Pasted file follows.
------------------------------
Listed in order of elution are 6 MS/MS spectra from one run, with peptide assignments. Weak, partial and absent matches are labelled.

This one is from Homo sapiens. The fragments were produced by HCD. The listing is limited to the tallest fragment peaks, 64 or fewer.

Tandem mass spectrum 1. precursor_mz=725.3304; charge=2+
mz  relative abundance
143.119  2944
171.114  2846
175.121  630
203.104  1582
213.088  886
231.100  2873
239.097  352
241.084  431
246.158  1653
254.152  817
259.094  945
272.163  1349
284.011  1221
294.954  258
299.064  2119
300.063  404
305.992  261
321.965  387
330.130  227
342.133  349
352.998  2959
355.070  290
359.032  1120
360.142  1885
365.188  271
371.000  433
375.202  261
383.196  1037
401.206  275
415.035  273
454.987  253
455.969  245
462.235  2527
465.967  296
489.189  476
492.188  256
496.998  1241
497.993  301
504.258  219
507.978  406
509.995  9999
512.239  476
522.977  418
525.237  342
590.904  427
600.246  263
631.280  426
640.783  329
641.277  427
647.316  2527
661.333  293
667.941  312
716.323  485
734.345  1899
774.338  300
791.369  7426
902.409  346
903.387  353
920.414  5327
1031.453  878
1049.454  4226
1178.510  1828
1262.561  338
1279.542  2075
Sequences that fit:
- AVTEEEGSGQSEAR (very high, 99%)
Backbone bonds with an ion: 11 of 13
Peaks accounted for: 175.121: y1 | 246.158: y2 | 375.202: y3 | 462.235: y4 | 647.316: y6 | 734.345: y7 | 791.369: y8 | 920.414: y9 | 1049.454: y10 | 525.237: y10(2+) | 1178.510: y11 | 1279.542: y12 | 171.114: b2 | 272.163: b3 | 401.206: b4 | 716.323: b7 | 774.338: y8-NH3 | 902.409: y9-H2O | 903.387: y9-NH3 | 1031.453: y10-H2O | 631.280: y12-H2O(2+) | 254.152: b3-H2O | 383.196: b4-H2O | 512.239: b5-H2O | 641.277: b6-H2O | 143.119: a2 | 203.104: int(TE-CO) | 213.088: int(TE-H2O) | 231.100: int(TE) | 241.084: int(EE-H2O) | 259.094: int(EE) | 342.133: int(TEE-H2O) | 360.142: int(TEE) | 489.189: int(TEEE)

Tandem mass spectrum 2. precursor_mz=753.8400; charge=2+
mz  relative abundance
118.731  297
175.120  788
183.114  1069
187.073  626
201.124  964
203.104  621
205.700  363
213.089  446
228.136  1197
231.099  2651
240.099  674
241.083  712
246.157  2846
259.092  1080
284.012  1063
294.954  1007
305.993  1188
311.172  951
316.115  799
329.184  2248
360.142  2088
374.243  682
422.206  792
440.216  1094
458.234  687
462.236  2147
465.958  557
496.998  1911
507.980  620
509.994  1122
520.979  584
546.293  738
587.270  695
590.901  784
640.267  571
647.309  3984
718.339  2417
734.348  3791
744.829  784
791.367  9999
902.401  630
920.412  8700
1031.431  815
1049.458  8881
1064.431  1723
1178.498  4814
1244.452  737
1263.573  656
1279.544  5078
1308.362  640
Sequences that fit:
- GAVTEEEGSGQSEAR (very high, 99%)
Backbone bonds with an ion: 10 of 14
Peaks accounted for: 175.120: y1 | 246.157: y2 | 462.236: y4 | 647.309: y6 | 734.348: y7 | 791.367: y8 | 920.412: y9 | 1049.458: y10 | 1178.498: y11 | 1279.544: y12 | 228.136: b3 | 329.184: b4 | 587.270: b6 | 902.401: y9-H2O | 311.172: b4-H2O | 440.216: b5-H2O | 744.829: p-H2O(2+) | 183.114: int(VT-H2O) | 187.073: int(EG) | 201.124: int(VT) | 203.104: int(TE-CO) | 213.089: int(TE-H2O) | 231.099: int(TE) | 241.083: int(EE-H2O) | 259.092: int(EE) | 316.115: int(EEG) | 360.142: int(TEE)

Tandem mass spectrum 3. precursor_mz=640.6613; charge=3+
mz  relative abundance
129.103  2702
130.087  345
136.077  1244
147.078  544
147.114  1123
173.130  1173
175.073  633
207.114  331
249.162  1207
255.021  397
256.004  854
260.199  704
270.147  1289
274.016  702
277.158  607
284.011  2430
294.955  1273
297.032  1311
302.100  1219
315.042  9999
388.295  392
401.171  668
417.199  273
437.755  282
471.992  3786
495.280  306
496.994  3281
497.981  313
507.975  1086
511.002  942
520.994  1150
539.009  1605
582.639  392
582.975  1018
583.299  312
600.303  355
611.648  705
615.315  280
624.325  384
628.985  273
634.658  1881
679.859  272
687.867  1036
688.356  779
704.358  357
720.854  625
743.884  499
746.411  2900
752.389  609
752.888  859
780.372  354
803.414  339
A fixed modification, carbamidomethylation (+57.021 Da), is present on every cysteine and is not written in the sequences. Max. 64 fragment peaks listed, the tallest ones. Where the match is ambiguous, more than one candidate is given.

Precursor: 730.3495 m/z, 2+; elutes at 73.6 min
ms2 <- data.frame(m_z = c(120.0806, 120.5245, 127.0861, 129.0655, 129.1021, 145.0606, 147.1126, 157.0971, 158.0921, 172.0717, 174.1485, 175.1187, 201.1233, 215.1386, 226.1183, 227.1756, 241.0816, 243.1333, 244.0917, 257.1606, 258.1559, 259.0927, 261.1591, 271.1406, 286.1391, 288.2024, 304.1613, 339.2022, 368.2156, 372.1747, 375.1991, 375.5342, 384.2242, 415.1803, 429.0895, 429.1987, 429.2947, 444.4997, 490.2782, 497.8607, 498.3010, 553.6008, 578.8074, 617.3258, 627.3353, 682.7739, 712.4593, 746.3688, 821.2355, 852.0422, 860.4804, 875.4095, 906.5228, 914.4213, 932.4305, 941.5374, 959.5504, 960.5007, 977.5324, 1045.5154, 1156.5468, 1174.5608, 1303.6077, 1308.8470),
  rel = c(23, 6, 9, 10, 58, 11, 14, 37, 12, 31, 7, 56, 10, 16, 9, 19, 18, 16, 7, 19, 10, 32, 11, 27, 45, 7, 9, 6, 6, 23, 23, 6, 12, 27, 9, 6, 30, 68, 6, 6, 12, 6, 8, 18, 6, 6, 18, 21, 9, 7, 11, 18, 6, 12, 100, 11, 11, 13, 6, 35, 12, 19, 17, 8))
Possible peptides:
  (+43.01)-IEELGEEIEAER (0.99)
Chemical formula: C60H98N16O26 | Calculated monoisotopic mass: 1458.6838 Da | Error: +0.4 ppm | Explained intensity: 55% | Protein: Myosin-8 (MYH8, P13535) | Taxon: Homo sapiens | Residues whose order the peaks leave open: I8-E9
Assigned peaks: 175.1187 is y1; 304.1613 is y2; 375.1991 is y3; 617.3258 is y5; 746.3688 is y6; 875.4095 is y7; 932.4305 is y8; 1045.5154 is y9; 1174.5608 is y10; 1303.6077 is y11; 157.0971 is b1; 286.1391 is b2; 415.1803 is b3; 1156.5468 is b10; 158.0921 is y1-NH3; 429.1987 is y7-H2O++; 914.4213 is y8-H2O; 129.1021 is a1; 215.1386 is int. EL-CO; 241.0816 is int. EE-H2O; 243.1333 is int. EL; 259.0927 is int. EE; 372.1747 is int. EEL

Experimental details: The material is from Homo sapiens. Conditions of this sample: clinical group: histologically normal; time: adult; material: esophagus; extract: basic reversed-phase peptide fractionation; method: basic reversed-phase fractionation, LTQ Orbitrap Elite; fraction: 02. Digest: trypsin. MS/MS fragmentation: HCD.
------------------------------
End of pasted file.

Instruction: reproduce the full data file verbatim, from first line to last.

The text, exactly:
Listed in order of elution are 6 MS/MS spectra from one run, with peptide assignments. Weak, partial and absent matches are labelled.

This one is from Homo sapiens. The fragments were produced by HCD. The listing is limited to the tallest fragment peaks, 64 or fewer.

Tandem mass spectrum 1. precursor_mz=725.3304; charge=2+
mz  relative abundance
143.119  2944
171.114  2846
175.121  630
203.104  1582
213.088  886
231.100  2873
239.097  352
241.084  431
246.158  1653
254.152  817
259.094  945
272.163  1349
284.011  1221
294.954  258
299.064  2119
300.063  404
305.992  261
321.965  387
330.130  227
342.133  349
352.998  2959
355.070  290
359.032  1120
360.142  1885
365.188  271
371.000  433
375.202  261
383.196  1037
401.206  275
415.035  273
454.987  253
455.969  245
462.235  2527
465.967  296
489.189  476
492.188  256
496.998  1241
497.993  301
504.258  219
507.978  406
509.995  9999
512.239  476
522.977  418
525.237  342
590.904  427
600.246  263
631.280  426
640.783  329
641.277  427
647.316  2527
661.333  293
667.941  312
716.323  485
734.345  1899
774.338  300
791.369  7426
902.409  346
903.387  353
920.414  5327
1031.453  878
1049.454  4226
1178.510  1828
1262.561  338
1279.542  2075
Sequences that fit:
- AVTEEEGSGQSEAR (very high, 99%)
Backbone bonds with an ion: 11 of 13
Peaks accounted for: 175.121: y1 | 246.158: y2 | 375.202: y3 | 462.235: y4 | 647.316: y6 | 734.345: y7 | 791.369: y8 | 920.414: y9 | 1049.454: y10 | 525.237: y10(2+) | 1178.510: y11 | 1279.542: y12 | 171.114: b2 | 272.163: b3 | 401.206: b4 | 716.323: b7 | 774.338: y8-NH3 | 902.409: y9-H2O | 903.387: y9-NH3 | 1031.453: y10-H2O | 631.280: y12-H2O(2+) | 254.152: b3-H2O | 383.196: b4-H2O | 512.239: b5-H2O | 641.277: b6-H2O | 143.119: a2 | 203.104: int(TE-CO) | 213.088: int(TE-H2O) | 231.100: int(TE) | 241.084: int(EE-H2O) | 259.094: int(EE) | 342.133: int(TEE-H2O) | 360.142: int(TEE) | 489.189: int(TEEE)

Tandem mass spectrum 2. precursor_mz=753.8400; charge=2+
mz  relative abundance
118.731  297
175.120  788
183.114  1069
187.073  626
201.124  964
203.104  621
205.700  363
213.089  446
228.136  1197
231.099  2651
240.099  674
241.083  712
246.157  2846
259.092  1080
284.012  1063
294.954  1007
305.993  1188
311.172  951
316.115  799
329.184  2248
360.142  2088
374.243  682
422.206  792
440.216  1094
458.234  687
462.236  2147
465.958  557
496.998  1911
507.980  620
509.994  1122
520.979  584
546.293  738
587.270  695
590.901  784
640.267  571
647.309  3984
718.339  2417
734.348  3791
744.829  784
791.367  9999
902.401  630
920.412  8700
1031.431  815
1049.458  8881
1064.431  1723
1178.498  4814
1244.452  737
1263.573  656
1279.544  5078
1308.362  640
Sequences that fit:
- GAVTEEEGSGQSEAR (very high, 99%)
Backbone bonds with an ion: 10 of 14
Peaks accounted for: 175.120: y1 | 246.157: y2 | 462.236: y4 | 647.309: y6 | 734.348: y7 | 791.367: y8 | 920.412: y9 | 1049.458: y10 | 1178.498: y11 | 1279.544: y12 | 228.136: b3 | 329.184: b4 | 587.270: b6 | 902.401: y9-H2O | 311.172: b4-H2O | 440.216: b5-H2O | 744.829: p-H2O(2+) | 183.114: int(VT-H2O) | 187.073: int(EG) | 201.124: int(VT) | 203.104: int(TE-CO) | 213.089: int(TE-H2O) | 231.099: int(TE) | 241.083: int(EE-H2O) | 259.092: int(EE) | 316.115: int(EEG) | 360.142: int(TEE)

Tandem mass spectrum 3. precursor_mz=640.6613; charge=3+
mz  relative abundance
129.103  2702
130.087  345
136.077  1244
147.078  544
147.114  1123
173.130  1173
175.073  633
207.114  331
249.162  1207
255.021  397
256.004  854
260.199  704
270.147  1289
274.016  702
277.158  607
284.011  2430
294.955  1273
297.032  1311
302.100  1219
315.042  9999
388.295  392
401.171  668
417.199  273
437.755  282
471.992  3786
495.280  306
496.994  3281
497.981  313
507.975  1086
511.002  942
520.994  1150
539.009  1605
582.639  392
582.975  1018
583.299  312
600.303  355
611.648  705
615.315  280
624.325  384
628.985  273
634.658  1881
679.859  272
687.867  1036
688.356  779
704.358  357
720.854  625
743.884  499
746.411  2900
752.389  609
752.888  859
780.372  354
803.414  339
A fixed modification, carbamidomethylation (+57.021 Da), is present on every cysteine and is not written in the sequences. Max. 64 fragment peaks listed, the tallest ones. Where the match is ambiguous, more than one candidate is given.

Precursor: 730.3495 m/z, 2+; elutes at 73.6 min
ms2 <- data.frame(m_z = c(120.0806, 120.5245, 127.0861, 129.0655, 129.1021, 145.0606, 147.1126, 157.0971, 158.0921, 172.0717, 174.1485, 175.1187, 201.1233, 215.1386, 226.1183, 227.1756, 241.0816, 243.1333, 244.0917, 257.1606, 258.1559, 259.0927, 261.1591, 271.1406, 286.1391, 288.2024, 304.1613, 339.2022, 368.2156, 372.1747, 375.1991, 375.5342, 384.2242, 415.1803, 429.0895, 429.1987, 429.2947, 444.4997, 490.2782, 497.8607, 498.3010, 553.6008, 578.8074, 617.3258, 627.3353, 682.7739, 712.4593, 746.3688, 821.2355, 852.0422, 860.4804, 875.4095, 906.5228, 914.4213, 932.4305, 941.5374, 959.5504, 960.5007, 977.5324, 1045.5154, 1156.5468, 1174.5608, 1303.6077, 1308.8470),
  rel = c(23, 6, 9, 10, 58, 11, 14, 37, 12, 31, 7, 56, 10, 16, 9, 19, 18, 16, 7, 19, 10, 32, 11, 27, 45, 7, 9, 6, 6, 23, 23, 6, 12, 27, 9, 6, 30, 68, 6, 6, 12, 6, 8, 18, 6, 6, 18, 21, 9, 7, 11, 18, 6, 12, 100, 11, 11, 13, 6, 35, 12, 19, 17, 8))
Possible peptides:
  (+43.01)-IEELGEEIEAER (0.99)
Chemical formula: C60H98N16O26 | Calculated monoisotopic mass: 1458.6838 Da | Error: +0.4 ppm | Explained intensity: 55% | Protein: Myosin-8 (MYH8, P13535) | Taxon: Homo sapiens | Residues whose order the peaks leave open: I8-E9
Assigned peaks: 175.1187 is y1; 304.1613 is y2; 375.1991 is y3; 617.3258 is y5; 746.3688 is y6; 875.4095 is y7; 932.4305 is y8; 1045.5154 is y9; 1174.5608 is y10; 1303.6077 is y11; 157.0971 is b1; 286.1391 is b2; 415.1803 is b3; 1156.5468 is b10; 158.0921 is y1-NH3; 429.1987 is y7-H2O++; 914.4213 is y8-H2O; 129.1021 is a1; 215.1386 is int. EL-CO; 241.0816 is int. EE-H2O; 243.1333 is int. EL; 259.0927 is int. EE; 372.1747 is int. EEL

Experimental details: The material is from Homo sapiens. Conditions of this sample: clinical group: histologically normal; time: adult; material: esophagus; extract: basic reversed-phase peptide fractionation; method: basic reversed-phase fractionation, LTQ Orbitrap Elite; fraction: 02. Digest: trypsin. MS/MS fragmentation: HCD.